Over three fourths of India is exposed to one or more hazards: the alluvial flood plains of the Ganga and Brahmaputra Rivers are routinely ravaged by floods; the arid and semi-arid zones susceptible to droughts; the coasts exposed to cyclonic storms; and the Himalayas prone to glacial lake outburst floods and landslides. Additionally, 57% of the country is vulnerable to earthquakes.
Further compounding the hazard risk is the socio-economic vulnerability of communities which ensures that almost all hazard events convert into a disaster. An analysis of available data indicates there have been over 9 major disaster events in the country each year during the last 50 years, affecting on average 16.9 million people annually. Over half of these disasters (52%) are water-mediated disasters, i.e. floods and droughts (EMDAT database).
Poor water management, including destruction of natural buffers as wetlands, encroachment of flood plains, and fragmentation of natural water regimes have made communities highly vulnerable. Furthermore, the frequency and intensity of extreme weather events have been on the rise in the last 50 years, due to climate change. These factors, coupled with developmental programming which does not take into account hazard risks, have only exacerbated the risks for vulnerable communities.
The PfR India programme aims at increasing the resilience of vulnerable communities to rising disaster risks in the face of a changing climate and environmental degradation, enabling sustainable and inclusive livelihoods for women and men.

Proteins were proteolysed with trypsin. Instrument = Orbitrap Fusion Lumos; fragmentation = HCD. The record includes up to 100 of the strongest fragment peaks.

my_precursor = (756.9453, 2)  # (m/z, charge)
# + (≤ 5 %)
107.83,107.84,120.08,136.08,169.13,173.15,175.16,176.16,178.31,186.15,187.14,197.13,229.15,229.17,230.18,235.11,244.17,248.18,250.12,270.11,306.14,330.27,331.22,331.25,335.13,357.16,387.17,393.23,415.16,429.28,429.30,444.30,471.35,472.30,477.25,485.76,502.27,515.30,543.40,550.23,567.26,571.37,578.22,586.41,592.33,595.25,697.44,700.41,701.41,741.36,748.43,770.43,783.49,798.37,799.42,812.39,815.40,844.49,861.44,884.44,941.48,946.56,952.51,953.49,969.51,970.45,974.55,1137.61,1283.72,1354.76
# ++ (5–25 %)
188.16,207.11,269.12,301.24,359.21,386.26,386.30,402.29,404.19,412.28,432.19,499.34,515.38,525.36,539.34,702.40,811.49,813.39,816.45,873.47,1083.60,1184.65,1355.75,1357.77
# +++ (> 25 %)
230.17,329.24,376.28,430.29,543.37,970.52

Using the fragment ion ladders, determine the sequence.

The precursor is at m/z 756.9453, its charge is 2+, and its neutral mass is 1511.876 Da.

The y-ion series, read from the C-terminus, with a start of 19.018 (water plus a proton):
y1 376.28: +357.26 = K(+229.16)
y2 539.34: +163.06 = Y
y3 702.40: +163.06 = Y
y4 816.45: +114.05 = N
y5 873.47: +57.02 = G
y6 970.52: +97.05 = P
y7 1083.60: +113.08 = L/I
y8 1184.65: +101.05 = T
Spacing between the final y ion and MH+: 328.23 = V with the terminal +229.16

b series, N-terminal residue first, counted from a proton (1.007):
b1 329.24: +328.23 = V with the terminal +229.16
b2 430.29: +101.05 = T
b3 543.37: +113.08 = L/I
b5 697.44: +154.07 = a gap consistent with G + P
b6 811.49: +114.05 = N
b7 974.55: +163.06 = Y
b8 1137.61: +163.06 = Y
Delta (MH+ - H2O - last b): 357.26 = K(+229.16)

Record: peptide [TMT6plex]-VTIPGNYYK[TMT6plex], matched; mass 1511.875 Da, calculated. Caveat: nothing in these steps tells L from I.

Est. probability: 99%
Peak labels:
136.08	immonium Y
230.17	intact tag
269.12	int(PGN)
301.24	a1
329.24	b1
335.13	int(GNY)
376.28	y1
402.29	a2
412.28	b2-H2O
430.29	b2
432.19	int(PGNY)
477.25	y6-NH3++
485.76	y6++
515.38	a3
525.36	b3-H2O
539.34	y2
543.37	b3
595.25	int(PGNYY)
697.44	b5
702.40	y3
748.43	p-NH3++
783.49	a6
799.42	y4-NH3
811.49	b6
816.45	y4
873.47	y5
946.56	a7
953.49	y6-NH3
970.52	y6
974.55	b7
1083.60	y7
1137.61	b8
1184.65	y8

To achieve this, PfR engages with a wide range of stakeholders (governments, CSOs and private sector entities) at various levels to ensure that an integrated approach to risk management is adopted in policy, and in public and private investments: IRM safeguards and screenings are applied to development programmes to avoid the creation of new risks.Discussing PfR programme with local communities in Bihar. Photo credit Ipsita Sircar
The programme is being implemented in six states, namely Bihar, Odisha, Uttarakhand, Tamil Nadu, Gujarat and Himachal Pradesh.
In summer 2017 heat went up in Delhi, and flashmobs were introduced to raise people’s awareness on coping with the heat.
They came out of the blue and stopped people in their tracks. In crowded markets, in parks and even at the airport, a 15-member Indian Red Cross Society (IRCS) contingent of young staff and volunteers had found a new way to inform people how to prepare for heatwave temperatures that hit 43°C in Delhi….. You can read the full story here - and watch the video.
In case you want to use flashmobs as a way of raising awareness, and getting your message across: watch this instructional video
Case study: Community Based Risk Management Institutions and Disaster Preparedness: Evidences from Cyclone Phailin